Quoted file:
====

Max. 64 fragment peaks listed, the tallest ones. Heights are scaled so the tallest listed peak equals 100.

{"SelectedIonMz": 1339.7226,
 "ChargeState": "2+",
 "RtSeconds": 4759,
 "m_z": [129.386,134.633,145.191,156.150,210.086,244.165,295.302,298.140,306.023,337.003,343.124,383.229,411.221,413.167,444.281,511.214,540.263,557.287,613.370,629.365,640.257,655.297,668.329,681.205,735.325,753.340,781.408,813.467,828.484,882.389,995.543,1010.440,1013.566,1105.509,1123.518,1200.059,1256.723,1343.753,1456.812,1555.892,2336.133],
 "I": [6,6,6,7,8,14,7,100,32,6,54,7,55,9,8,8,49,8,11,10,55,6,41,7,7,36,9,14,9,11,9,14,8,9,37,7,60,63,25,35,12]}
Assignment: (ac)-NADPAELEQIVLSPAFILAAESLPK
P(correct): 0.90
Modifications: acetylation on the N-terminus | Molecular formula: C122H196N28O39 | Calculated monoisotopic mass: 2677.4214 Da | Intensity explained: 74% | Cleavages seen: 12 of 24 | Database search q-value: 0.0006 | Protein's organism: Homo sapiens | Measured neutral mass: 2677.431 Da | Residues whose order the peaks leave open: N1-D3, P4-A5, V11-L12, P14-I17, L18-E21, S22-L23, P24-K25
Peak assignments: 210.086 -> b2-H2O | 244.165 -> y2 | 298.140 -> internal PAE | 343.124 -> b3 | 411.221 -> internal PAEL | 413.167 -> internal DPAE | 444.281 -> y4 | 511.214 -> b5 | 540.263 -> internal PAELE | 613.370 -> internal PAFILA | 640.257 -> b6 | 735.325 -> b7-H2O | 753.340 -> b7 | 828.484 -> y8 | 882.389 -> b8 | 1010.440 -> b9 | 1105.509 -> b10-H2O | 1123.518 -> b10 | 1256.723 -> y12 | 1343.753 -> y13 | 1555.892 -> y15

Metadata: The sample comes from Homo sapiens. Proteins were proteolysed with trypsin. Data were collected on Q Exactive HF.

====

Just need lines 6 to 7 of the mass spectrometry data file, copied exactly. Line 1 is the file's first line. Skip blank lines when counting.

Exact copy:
 "I": [6,6,6,7,8,14,7,100,32,6,54,7,55,9,8,8,49,8,11,10,55,6,41,7,7,36,9,14,9,11,9,14,8,9,37,7,60,63,25,35,12]}
Assignment: (ac)-NADPAELEQIVLSPAFILAAESLPK